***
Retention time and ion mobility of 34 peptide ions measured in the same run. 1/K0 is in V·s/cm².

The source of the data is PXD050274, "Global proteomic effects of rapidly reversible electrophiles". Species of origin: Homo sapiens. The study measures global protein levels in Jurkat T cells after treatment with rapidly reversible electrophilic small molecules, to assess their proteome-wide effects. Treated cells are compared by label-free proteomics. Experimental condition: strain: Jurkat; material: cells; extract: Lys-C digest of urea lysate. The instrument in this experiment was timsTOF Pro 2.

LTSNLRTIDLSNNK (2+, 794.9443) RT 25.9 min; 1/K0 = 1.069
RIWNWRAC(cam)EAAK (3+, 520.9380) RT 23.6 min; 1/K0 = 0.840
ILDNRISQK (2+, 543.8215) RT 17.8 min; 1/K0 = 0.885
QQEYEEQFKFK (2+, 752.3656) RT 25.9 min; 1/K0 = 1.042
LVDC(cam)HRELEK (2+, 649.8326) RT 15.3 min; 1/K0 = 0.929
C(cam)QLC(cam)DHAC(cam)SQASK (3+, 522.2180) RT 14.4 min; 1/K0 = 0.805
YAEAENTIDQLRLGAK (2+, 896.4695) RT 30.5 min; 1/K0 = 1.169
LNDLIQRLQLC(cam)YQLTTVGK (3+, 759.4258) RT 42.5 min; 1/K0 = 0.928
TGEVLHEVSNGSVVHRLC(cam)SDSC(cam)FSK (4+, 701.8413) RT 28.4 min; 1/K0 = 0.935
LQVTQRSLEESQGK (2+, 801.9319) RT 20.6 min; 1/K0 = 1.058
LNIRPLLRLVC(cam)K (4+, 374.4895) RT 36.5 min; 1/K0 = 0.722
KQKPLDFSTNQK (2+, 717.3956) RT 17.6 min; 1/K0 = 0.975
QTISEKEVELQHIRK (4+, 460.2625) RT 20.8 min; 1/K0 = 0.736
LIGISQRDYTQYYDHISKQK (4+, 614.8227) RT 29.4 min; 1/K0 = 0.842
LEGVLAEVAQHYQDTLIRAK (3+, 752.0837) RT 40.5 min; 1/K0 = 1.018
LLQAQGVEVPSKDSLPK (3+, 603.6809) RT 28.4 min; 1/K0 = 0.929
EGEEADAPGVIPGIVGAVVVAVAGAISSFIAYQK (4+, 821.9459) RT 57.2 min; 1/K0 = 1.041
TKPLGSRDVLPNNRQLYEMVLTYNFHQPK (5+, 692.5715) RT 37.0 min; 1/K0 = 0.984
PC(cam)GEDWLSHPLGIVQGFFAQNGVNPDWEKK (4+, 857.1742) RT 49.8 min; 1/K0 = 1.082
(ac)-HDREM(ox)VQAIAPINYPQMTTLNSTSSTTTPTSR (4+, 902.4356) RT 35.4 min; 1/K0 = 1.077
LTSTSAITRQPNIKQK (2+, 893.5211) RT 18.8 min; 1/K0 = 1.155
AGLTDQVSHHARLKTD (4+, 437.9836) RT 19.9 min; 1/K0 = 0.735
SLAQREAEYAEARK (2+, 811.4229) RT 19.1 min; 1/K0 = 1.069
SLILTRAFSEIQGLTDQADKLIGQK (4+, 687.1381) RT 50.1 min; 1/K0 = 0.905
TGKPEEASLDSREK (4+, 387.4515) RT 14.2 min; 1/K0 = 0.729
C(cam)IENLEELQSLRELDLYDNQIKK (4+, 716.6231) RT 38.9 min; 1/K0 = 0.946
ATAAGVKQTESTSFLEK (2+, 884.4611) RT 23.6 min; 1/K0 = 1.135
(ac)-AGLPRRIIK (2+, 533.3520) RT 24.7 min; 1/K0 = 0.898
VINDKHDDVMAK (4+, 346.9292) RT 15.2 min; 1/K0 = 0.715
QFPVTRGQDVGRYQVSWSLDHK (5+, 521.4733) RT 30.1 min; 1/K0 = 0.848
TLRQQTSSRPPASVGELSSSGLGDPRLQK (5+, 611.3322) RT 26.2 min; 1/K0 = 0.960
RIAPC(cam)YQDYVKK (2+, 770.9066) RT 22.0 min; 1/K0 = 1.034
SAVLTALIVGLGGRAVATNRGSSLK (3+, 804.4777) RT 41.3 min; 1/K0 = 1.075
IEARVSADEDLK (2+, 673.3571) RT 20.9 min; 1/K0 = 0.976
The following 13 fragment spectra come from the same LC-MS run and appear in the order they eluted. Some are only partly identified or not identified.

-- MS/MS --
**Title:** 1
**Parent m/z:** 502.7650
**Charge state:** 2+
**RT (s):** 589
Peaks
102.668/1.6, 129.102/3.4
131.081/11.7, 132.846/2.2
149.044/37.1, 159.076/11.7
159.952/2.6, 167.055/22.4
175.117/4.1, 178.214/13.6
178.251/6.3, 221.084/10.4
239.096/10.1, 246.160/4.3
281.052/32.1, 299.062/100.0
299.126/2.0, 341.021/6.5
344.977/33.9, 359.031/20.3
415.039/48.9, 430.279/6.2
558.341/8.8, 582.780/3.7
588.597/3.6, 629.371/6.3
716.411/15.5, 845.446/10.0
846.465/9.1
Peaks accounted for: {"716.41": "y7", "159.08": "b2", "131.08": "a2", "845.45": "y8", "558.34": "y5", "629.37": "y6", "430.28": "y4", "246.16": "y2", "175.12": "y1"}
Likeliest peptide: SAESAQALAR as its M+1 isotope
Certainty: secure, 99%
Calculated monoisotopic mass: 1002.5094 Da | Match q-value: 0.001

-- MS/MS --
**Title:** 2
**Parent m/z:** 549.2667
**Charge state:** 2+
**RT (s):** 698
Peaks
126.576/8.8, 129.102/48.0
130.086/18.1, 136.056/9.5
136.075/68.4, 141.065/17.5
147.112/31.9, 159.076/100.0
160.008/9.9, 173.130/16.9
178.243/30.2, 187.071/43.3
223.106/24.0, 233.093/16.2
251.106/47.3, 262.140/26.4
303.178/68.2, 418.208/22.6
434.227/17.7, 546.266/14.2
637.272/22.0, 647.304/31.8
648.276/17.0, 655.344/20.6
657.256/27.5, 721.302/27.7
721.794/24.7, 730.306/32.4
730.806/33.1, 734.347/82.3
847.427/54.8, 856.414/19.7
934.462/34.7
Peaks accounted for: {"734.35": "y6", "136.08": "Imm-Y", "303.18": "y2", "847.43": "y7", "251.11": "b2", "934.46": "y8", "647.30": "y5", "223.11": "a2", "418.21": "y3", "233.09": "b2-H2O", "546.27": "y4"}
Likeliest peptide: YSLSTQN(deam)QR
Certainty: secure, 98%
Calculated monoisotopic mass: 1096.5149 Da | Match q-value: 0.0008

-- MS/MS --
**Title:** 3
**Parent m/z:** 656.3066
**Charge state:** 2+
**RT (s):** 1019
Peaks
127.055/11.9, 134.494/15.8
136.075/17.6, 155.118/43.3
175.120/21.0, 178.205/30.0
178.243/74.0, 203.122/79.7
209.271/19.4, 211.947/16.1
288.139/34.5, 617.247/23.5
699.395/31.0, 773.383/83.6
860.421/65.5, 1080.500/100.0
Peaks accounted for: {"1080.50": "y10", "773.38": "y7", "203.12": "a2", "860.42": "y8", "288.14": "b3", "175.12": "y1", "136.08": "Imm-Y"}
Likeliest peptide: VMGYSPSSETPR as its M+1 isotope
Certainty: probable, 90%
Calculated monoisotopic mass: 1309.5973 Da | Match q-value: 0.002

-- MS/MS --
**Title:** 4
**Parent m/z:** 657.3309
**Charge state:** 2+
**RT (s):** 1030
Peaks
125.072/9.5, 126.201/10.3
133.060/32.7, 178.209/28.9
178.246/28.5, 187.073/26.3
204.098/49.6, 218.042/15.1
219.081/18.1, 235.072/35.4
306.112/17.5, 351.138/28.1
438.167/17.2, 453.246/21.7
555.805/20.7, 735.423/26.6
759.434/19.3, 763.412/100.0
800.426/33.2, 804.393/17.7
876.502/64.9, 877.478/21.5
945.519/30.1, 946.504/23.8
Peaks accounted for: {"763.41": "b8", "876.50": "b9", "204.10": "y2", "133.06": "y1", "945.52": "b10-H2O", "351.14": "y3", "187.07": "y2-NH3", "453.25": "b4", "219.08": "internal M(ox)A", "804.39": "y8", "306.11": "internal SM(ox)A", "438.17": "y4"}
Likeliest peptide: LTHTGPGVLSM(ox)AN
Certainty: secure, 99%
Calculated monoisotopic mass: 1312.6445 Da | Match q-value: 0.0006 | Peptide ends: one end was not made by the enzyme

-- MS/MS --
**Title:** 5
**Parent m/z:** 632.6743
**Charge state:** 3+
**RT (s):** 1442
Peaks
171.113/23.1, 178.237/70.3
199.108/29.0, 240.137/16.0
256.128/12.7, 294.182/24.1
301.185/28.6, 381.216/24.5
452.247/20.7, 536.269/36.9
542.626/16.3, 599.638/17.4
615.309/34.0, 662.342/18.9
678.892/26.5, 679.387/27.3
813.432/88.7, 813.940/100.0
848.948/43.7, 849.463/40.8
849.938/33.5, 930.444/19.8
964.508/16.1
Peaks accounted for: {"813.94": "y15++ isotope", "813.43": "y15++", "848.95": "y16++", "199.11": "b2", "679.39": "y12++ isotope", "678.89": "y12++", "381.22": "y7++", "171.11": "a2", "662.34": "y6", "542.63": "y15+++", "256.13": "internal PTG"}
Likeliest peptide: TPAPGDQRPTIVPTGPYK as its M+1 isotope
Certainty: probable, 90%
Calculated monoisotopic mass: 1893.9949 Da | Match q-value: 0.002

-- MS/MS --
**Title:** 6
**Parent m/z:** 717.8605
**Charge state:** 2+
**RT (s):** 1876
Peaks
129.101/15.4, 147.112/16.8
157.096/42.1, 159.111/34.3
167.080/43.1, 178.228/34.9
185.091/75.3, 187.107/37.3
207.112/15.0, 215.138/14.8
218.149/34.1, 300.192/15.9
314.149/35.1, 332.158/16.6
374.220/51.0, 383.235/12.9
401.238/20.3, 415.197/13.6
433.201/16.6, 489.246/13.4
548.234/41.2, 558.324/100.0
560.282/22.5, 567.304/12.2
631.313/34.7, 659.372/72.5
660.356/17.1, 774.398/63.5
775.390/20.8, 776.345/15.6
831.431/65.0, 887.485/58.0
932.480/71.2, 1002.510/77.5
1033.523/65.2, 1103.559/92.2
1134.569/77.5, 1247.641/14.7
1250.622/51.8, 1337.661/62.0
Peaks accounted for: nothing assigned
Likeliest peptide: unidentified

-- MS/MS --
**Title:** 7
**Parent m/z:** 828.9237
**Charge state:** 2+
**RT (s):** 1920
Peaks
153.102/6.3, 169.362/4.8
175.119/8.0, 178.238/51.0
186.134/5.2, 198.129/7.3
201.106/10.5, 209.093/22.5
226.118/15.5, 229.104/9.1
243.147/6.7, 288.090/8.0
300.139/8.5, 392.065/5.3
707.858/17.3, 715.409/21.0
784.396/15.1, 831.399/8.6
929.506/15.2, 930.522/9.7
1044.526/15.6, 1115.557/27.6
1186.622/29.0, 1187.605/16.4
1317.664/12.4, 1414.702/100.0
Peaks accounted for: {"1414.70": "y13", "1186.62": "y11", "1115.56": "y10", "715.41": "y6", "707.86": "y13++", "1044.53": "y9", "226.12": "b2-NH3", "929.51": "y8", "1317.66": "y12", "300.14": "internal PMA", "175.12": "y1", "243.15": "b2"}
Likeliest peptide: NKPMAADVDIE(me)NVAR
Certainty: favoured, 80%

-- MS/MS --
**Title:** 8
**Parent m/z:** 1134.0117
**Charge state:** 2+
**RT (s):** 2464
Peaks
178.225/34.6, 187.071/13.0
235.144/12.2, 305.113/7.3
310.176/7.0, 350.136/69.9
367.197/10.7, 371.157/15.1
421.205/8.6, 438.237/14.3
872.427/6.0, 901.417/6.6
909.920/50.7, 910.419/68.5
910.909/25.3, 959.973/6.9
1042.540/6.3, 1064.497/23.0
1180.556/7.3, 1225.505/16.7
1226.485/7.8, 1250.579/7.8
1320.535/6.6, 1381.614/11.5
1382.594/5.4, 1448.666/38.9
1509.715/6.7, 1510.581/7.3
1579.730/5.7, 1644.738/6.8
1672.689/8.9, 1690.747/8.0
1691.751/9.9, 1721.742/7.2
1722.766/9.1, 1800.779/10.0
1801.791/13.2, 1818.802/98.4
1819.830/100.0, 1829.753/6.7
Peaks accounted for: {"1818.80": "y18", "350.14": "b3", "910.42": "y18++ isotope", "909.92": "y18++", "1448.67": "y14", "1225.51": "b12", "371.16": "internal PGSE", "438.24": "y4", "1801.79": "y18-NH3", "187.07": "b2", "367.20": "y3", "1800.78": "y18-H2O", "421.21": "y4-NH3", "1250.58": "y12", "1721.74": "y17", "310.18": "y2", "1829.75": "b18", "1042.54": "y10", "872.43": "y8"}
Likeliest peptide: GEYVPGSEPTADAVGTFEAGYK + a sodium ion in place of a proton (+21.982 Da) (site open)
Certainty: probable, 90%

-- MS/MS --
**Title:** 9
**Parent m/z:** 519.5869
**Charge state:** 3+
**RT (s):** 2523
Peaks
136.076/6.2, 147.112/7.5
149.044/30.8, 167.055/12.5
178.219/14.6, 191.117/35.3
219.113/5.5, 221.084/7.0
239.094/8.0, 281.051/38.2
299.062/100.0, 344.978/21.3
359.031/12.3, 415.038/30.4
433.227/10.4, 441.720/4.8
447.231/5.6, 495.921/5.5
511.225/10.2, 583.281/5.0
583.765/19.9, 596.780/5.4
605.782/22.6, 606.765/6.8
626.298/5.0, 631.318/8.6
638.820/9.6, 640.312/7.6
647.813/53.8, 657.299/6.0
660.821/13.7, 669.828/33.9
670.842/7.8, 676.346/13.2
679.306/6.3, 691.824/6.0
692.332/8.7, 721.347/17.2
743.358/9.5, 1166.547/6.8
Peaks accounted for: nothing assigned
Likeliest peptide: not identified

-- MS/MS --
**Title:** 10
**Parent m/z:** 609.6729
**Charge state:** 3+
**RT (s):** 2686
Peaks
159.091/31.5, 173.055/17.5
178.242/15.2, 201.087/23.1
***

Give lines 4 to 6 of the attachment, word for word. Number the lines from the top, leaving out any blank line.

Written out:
RIWNWRAC(cam)EAAK (3+, 520.9380) RT 23.6 min; 1/K0 = 0.840
ILDNRISQK (2+, 543.8215) RT 17.8 min; 1/K0 = 0.885
QQEYEEQFKFK (2+, 752.3656) RT 25.9 min; 1/K0 = 1.042